Mayo Clinic Q and A: Understanding ear infections
Published in Health & Fitness
DEAR MAYO CLINIC: My 4-year-old daughter already has had three ear infections this winter. When she isn't feeling well, our entire family is miserable. The pediatrician says she may continue to get more infections and it is just her body. Why do some kids get ear infections so easily? And is there anything I can do to prevent the infections and help her feel better faster?
ANSWER: Our ears — home to the smallest bones in the body — are amazing organs. They help us hear and experience the world. They also help maintain balance. They are self-cleaning, and the outer part of the ear never stops growing. Yet, as your family has discovered, ear infections can cause pain and discomfort.
Infections can occur in the middle ear, in the air-filled space behind the eardrum that contains the tiny vibrating bones of the ear. Middle ear infections, which are the most common ear infections, are caused by a bacterium or virus that infects fluid that builds up in the middle ear. Ear infections often are a direct result of a common cold, allergy or other upper respiratory illness. These illnesses are more common during the winter months, so ear infections also are most common during this time of the year.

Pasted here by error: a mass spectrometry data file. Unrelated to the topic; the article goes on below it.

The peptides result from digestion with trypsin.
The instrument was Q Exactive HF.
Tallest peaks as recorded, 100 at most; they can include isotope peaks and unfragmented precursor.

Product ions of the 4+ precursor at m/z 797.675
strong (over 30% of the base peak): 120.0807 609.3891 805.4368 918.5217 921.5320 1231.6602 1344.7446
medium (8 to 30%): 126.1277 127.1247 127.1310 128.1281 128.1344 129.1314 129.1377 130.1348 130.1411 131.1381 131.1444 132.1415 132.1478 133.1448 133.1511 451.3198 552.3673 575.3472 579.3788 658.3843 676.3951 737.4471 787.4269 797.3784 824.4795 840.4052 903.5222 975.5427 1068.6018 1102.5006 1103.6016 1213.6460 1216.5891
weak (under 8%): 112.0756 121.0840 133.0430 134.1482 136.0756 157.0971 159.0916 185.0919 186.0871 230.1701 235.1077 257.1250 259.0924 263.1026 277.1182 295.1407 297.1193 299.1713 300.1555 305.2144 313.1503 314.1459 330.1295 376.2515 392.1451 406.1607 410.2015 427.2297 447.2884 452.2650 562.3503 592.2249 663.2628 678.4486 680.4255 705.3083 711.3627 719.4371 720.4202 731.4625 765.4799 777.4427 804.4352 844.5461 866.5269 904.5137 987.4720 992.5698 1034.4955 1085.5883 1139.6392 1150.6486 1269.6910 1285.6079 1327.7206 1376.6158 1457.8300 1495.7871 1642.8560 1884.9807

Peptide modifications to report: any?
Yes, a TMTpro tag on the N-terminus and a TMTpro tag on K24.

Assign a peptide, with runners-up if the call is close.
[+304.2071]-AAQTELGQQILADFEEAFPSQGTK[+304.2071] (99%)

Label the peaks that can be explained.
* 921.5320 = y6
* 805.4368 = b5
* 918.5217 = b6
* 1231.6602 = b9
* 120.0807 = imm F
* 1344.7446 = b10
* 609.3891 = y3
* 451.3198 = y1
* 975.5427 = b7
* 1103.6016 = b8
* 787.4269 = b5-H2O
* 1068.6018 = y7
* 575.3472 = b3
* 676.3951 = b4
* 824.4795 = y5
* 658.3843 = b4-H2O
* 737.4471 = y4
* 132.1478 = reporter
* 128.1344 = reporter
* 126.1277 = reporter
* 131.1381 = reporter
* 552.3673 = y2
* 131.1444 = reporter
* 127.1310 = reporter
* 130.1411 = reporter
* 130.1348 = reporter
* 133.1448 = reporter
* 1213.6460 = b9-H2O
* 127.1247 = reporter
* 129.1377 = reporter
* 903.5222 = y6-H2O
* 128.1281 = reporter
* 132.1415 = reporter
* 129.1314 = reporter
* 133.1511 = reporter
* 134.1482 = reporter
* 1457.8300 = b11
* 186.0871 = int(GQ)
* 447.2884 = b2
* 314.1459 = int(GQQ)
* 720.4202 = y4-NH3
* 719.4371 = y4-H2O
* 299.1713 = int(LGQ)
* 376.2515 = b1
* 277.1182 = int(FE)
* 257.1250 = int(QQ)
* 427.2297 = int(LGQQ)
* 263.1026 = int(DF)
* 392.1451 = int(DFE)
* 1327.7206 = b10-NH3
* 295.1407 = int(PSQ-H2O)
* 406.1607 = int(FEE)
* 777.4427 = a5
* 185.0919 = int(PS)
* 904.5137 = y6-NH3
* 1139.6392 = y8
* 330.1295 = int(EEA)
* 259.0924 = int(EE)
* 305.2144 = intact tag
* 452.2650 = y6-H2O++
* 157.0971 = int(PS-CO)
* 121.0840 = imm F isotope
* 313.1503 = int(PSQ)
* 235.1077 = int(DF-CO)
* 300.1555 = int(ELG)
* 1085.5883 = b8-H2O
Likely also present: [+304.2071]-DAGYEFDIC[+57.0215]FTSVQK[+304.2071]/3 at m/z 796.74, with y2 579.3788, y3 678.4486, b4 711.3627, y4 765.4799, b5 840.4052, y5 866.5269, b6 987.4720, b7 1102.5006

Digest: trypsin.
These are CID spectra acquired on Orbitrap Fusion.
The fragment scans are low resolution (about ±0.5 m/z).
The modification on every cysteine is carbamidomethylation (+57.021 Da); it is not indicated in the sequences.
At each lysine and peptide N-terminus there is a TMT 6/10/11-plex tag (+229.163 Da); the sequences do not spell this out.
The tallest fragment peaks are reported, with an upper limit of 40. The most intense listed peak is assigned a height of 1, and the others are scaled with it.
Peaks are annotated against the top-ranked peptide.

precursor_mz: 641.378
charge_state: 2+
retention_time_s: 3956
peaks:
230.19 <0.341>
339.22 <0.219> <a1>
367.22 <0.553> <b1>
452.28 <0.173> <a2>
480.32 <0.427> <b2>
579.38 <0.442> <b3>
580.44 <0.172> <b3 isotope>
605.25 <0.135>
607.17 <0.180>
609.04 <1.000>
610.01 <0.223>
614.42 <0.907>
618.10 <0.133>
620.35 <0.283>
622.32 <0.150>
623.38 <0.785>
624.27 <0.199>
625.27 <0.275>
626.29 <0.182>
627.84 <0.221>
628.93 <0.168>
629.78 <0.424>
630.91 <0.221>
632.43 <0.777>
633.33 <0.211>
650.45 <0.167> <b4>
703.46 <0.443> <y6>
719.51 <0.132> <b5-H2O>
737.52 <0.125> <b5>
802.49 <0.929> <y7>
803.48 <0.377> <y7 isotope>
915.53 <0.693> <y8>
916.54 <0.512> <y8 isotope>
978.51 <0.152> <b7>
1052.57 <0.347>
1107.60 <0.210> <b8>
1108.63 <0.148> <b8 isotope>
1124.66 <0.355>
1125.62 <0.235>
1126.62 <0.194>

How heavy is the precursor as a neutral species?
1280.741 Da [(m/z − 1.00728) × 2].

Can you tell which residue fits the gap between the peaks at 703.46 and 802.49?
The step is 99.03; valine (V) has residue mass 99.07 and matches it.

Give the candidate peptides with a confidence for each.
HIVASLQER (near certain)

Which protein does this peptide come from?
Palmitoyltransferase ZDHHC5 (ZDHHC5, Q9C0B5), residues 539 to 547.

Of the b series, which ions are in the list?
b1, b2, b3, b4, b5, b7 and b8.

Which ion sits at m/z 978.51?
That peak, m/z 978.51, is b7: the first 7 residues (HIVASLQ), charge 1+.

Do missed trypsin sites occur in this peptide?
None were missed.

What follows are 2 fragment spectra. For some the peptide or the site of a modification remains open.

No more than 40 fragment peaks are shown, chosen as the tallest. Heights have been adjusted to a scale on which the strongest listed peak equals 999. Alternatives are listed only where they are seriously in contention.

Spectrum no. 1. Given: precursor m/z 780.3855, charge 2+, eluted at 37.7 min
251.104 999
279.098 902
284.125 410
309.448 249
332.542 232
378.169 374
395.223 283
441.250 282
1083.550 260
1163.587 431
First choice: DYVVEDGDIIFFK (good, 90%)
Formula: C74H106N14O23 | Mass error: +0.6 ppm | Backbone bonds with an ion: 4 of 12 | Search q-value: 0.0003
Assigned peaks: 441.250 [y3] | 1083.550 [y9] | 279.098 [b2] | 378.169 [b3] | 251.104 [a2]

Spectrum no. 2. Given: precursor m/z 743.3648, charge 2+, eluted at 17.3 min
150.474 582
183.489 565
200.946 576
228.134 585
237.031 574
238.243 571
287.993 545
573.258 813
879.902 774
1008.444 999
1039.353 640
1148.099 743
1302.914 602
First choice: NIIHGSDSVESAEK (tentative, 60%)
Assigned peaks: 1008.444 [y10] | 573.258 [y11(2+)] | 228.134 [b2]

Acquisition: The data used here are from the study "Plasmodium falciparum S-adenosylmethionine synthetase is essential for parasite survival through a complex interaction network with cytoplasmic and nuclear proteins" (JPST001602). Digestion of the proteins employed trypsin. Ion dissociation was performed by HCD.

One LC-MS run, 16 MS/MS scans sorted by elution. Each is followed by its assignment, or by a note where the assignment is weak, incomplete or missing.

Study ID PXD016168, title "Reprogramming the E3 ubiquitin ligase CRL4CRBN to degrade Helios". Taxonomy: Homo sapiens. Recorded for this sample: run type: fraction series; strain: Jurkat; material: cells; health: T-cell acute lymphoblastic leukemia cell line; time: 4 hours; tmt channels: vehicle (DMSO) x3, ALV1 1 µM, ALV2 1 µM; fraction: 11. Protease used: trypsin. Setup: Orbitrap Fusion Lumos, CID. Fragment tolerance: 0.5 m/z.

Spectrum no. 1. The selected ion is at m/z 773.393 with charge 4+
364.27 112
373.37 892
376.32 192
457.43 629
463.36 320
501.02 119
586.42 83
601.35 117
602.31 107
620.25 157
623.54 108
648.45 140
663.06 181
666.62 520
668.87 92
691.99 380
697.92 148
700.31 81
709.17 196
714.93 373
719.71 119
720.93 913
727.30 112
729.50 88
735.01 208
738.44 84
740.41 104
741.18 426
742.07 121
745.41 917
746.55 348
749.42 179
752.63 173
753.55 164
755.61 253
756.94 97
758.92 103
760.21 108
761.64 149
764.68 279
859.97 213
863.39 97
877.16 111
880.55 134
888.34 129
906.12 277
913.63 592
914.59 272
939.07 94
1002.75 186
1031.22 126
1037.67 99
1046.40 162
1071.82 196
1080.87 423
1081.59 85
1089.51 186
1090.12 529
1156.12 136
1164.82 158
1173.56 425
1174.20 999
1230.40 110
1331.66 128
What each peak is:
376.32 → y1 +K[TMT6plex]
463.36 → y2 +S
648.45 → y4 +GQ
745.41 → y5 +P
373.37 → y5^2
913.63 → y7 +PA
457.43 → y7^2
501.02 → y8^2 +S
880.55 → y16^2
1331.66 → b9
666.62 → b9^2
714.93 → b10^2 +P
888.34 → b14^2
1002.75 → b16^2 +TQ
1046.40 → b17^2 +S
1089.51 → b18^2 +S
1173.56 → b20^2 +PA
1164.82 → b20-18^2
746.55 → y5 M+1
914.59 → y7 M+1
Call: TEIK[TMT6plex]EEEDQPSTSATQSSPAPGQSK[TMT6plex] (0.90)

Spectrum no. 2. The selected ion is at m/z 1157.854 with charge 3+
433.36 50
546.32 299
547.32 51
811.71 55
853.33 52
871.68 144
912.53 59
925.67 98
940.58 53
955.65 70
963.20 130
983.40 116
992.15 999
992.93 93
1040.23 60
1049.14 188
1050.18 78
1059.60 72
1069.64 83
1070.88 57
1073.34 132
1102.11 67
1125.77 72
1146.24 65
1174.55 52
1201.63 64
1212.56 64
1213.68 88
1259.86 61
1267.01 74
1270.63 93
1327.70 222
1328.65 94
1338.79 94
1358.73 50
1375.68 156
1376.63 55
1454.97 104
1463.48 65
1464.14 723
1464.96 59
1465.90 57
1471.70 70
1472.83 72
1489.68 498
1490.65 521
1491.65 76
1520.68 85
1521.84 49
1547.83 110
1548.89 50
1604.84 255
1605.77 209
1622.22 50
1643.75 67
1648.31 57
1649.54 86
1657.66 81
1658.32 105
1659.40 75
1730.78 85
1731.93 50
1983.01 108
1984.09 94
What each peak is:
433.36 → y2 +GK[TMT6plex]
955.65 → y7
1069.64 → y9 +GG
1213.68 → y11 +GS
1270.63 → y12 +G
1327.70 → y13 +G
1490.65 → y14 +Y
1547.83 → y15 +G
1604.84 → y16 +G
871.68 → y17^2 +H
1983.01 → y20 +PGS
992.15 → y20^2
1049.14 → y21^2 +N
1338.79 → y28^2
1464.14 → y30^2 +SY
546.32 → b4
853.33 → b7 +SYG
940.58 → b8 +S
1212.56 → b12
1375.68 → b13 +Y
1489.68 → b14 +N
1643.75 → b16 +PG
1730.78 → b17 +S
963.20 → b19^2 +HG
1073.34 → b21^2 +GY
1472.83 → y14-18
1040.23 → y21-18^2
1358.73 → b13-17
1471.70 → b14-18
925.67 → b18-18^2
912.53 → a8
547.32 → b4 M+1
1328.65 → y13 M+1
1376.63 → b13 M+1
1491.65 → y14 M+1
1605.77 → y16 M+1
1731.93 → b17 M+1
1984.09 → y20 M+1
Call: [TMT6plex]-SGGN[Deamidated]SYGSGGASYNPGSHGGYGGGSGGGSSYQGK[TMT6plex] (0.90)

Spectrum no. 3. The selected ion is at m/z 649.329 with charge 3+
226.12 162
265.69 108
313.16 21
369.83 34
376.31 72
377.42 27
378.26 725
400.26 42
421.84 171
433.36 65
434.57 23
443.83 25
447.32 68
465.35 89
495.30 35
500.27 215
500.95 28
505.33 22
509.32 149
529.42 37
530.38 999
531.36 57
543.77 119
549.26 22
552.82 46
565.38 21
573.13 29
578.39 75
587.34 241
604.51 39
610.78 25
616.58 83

Children are more susceptible to ear infections because of the size of their eustachian tubes. These are narrow channels inside the ears that allow drainage to the back of the nose and prevent fluid in the middle ear from building up. Children's eustachian tubes are shorter, narrower and straighter than those of adults. These tubes can become inflamed or irritated, and then they don't drain appropriately. This results in middle ear fluid building up, which can lead to an ear infection.
Some common signs of an ear infection in children include:
-- Ear pain, especially when lying down.
-- Tugging or pulling on the ear.
-- Trouble sleeping.
-- Hearing difficulty.
-- Headache or fever.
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